Sian Davey’s work is ultimately an investigation into the physiological, social and political aspects of her subjects’ lives. In one of her most recent series’, ‘Looking for Alice’, she focuses around a young girl with downs syndrome and how both she and her family cope with it. The series is shot using natural lighting which in my opinion emphasises facial expressions and the relationships shown. The series is the first of her work to be published.
The majority of portraits shot during this project are 3/4 length. Usually her feet and bottom half of her legs aren’t on show. I think the slightly closer framing used creates a level of intimacy with the series. I think this is what Davey intended, particularly with such sensitive topic as downs syndrome. Although I like this style, my intention with the street photography brief is to show diversity and patriotism . I feel that the best way to document this is to include the whole person. I do not intend on making the series intimate as I think this would be less effective at showing the people that I photograph and their style.
Similarly to the ‘Looking for Alice’ series, this set of images is shot using natural light. Again, the closer zoom on the portraits make them seem more intimate. This is somewhat emphasised by the lack of clothing in some of the photographs. Although this is not the style of image that I intend on re-creating, there are some key factors that I would like to include in my own work. I like the use of colour as the green tones seem vibrant but there is a level of de-saturation to the images on a whole. The use of colour is similar to that of Iain McKell’s work on Gypsies. I also like the use of aperture and focus in these portraits. This is something I’d like to recreate in my portraits in Cardiff. I would say that an F stop of around 5 was used for these as the background is sufficiently out of focus, but the exposeure on both the background and the subjects is correct.
Richard Renaldi’s series ‘See America by Bus’ features several portraits which are a similar style to what I intend to do when I’m in Cardiff. The series documents subjects waiting for busses as well as the people that work in varying stations and drivers. I think it captures the diversity of people who take the bus well. One of the images below (left) features a woman who looks well off and that kind of woman is often stereotyped. The image comes with the caption ‘Sabrina, Philadelphia, PA 2005 (Los Angeles, CA to New York ,NY)’ . This caption provides the audience with a little information about the subject as well as where it was taken and the date. This lack of information may cause the audience to stereotype the subjects featured.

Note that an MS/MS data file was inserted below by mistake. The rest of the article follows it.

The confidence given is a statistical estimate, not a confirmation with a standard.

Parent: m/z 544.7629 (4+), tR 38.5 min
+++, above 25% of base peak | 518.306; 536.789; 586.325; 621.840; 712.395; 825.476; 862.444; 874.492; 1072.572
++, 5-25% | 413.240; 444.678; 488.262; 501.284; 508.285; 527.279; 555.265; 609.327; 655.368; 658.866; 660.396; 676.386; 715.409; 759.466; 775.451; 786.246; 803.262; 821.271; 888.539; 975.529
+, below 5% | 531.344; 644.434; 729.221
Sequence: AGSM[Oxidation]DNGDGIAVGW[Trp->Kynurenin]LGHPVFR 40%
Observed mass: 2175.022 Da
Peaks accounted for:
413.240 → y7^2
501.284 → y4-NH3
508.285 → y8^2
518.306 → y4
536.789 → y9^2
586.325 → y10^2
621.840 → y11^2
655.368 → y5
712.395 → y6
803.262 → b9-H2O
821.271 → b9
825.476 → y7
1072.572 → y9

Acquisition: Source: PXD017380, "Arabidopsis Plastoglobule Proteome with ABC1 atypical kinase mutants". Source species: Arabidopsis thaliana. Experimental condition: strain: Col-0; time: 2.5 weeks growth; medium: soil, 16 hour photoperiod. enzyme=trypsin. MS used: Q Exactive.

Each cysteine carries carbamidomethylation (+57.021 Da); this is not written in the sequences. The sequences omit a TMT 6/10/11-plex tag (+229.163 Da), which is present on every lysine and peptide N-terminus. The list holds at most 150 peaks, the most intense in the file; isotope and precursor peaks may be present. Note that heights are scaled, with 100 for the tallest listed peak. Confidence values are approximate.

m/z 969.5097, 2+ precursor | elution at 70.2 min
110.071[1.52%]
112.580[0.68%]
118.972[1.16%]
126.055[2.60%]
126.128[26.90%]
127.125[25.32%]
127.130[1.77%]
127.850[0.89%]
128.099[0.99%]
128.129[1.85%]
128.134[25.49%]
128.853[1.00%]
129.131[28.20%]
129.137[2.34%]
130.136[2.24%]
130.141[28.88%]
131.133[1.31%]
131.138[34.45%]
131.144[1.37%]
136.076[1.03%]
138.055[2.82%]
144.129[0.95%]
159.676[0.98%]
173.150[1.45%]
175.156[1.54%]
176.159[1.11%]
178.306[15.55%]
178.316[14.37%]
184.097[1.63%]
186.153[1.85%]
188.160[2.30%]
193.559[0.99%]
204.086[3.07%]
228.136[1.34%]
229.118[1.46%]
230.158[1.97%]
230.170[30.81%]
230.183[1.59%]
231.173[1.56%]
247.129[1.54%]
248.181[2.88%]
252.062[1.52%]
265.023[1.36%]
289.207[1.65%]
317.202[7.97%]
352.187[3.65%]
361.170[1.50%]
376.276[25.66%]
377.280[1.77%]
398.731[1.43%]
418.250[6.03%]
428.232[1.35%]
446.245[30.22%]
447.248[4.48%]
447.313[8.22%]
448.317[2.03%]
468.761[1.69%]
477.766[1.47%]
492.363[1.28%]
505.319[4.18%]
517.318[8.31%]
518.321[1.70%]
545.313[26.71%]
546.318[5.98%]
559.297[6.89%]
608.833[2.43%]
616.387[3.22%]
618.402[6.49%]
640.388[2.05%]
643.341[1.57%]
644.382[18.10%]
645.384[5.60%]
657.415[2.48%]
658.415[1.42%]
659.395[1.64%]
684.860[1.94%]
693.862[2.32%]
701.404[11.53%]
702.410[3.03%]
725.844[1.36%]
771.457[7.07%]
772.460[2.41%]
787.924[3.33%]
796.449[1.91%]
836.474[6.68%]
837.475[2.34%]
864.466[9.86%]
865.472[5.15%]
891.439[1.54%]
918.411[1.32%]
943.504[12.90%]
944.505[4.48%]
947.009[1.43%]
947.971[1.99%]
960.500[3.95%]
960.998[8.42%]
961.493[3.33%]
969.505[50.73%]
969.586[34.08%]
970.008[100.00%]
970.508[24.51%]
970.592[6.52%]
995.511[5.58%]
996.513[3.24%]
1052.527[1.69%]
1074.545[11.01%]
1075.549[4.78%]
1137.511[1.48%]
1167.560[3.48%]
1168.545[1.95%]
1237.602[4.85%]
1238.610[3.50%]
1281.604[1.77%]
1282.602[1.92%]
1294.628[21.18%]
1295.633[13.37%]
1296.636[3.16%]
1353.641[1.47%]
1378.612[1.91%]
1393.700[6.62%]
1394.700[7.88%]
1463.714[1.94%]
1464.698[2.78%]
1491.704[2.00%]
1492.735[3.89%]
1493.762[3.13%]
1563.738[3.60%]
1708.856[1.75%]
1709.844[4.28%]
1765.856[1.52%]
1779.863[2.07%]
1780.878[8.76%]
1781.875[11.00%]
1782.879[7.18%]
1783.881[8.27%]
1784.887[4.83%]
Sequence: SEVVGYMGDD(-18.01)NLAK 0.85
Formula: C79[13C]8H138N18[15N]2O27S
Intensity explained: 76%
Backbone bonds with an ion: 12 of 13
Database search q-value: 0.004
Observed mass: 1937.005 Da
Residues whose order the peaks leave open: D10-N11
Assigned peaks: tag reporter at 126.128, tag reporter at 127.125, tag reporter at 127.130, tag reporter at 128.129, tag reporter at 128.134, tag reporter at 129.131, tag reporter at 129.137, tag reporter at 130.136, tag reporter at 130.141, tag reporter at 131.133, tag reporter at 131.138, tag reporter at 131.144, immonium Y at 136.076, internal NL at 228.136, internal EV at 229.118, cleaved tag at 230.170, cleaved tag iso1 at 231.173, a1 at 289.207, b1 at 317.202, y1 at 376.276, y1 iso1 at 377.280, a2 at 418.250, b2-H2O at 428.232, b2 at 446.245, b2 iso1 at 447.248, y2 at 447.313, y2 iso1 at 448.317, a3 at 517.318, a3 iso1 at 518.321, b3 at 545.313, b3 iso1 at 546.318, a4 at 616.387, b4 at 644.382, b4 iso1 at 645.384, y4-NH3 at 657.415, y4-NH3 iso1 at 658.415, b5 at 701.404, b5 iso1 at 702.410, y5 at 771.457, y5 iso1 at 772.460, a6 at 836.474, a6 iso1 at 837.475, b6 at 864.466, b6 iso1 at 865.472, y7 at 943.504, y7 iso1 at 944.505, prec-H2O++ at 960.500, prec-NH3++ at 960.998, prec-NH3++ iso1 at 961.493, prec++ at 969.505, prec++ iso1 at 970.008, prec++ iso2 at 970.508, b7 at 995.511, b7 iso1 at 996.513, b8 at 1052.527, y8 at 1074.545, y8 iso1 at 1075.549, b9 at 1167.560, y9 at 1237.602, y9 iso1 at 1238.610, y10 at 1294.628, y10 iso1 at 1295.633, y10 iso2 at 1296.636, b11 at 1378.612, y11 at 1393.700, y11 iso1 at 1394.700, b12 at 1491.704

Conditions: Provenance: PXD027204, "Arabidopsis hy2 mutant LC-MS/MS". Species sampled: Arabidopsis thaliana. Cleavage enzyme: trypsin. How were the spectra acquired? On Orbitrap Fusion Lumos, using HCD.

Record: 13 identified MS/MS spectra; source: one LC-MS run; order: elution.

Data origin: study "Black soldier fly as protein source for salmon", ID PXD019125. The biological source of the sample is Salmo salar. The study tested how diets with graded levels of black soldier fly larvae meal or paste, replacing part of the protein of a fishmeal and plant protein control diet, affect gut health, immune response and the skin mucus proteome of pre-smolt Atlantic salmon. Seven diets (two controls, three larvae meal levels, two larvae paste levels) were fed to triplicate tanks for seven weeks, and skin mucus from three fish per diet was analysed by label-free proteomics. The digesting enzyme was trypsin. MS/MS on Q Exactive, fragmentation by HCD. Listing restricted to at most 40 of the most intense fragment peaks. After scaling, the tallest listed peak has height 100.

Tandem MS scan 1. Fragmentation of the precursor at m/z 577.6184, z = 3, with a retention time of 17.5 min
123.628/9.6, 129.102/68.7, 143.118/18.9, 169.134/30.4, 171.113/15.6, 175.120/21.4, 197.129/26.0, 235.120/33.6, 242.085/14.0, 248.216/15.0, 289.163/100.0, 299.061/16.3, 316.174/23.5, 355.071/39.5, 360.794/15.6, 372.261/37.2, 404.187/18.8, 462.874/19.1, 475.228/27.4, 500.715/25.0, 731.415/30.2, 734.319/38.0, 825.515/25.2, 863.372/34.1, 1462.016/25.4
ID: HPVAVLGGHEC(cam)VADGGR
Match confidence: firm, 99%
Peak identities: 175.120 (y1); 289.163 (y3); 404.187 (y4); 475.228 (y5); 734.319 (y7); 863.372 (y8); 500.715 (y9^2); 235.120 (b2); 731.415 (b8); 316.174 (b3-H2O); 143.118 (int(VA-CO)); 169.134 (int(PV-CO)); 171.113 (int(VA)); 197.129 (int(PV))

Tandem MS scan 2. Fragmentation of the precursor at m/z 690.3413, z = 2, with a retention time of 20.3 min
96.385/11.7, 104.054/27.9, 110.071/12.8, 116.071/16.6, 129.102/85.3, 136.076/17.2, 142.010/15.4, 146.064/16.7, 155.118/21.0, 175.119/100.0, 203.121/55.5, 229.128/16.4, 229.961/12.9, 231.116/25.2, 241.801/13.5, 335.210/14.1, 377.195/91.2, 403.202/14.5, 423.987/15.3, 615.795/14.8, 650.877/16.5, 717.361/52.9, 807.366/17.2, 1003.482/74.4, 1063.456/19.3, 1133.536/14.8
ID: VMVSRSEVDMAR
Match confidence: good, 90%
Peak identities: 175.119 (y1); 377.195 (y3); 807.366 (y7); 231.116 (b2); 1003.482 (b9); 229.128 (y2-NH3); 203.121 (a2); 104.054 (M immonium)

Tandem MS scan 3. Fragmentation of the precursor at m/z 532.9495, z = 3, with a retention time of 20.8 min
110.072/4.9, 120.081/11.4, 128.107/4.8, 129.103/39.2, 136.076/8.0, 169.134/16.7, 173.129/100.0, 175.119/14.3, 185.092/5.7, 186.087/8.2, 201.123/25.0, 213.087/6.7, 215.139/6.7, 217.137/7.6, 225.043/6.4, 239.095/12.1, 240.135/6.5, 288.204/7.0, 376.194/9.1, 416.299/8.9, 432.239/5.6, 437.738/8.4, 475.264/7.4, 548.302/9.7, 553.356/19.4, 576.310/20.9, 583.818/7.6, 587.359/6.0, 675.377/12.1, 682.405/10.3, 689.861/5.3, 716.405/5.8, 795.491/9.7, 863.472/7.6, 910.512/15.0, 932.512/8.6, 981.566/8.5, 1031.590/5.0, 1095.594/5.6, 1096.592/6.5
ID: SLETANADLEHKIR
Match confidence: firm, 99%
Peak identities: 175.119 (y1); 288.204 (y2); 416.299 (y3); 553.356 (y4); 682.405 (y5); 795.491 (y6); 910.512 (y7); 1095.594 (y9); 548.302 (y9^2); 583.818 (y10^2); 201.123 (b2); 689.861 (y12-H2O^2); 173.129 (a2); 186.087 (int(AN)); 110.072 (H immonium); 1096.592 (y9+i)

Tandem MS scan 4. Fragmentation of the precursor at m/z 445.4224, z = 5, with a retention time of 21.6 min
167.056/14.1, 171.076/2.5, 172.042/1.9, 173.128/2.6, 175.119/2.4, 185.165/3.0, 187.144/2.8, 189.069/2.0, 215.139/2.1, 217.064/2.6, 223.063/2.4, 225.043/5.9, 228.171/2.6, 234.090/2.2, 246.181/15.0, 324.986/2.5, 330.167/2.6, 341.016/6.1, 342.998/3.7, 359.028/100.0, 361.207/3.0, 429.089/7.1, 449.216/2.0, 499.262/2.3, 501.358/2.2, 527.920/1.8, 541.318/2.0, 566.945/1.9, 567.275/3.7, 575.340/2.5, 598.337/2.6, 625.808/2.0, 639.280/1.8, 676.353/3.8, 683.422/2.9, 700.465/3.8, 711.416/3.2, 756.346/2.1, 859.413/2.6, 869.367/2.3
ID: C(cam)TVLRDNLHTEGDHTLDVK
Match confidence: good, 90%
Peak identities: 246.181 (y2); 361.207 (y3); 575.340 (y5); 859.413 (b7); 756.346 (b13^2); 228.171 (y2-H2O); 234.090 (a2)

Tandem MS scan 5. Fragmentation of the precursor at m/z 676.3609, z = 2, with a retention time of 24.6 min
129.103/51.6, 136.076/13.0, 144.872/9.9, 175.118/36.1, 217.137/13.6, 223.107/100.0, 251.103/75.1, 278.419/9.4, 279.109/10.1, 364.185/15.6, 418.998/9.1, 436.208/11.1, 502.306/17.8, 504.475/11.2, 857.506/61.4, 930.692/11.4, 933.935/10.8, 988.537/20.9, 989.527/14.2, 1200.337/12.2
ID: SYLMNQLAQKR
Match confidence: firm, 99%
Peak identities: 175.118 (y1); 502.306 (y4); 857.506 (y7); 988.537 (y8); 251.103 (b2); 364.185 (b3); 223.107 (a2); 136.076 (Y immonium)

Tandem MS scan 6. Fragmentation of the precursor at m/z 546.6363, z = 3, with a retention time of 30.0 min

I personally like this style of portraits. Unlike other artists I have researched, many of Renaldi’s portraits are full length. This enables more of the background to be seen which provides context for the viewer. For example, in both images above the location is important. The image on the left looks like it could be a an airport which is why the captioning is particularly important. The image on the right differs in that it states the location within the image. Because of that, the audience doesn’t necessarily need a caption, although it is helpful to provide additional information. I hope that when I go to Cardiff I will be able to position myself with something significant to Wales in the background to inform the audience of the location.
I think Renaldi is using a high aperture and a speed light or LED ring flash to take these images. I think this for a few reasons. Firstly, the image appears separated from the background. This is mainly because of the contrast in bright subject and dark background. I expect an F stop of around 14 was used for this image as the background is both dark and out of focus. This means the main focus of the image is the subject who is completely sharp. I think flash has been used with a high aperture because the subject is too bright in comparison to the background to be naturally lit. As well as that, there are some hot spots on the subject (primarily on her head and neck) which suggest flash has been used.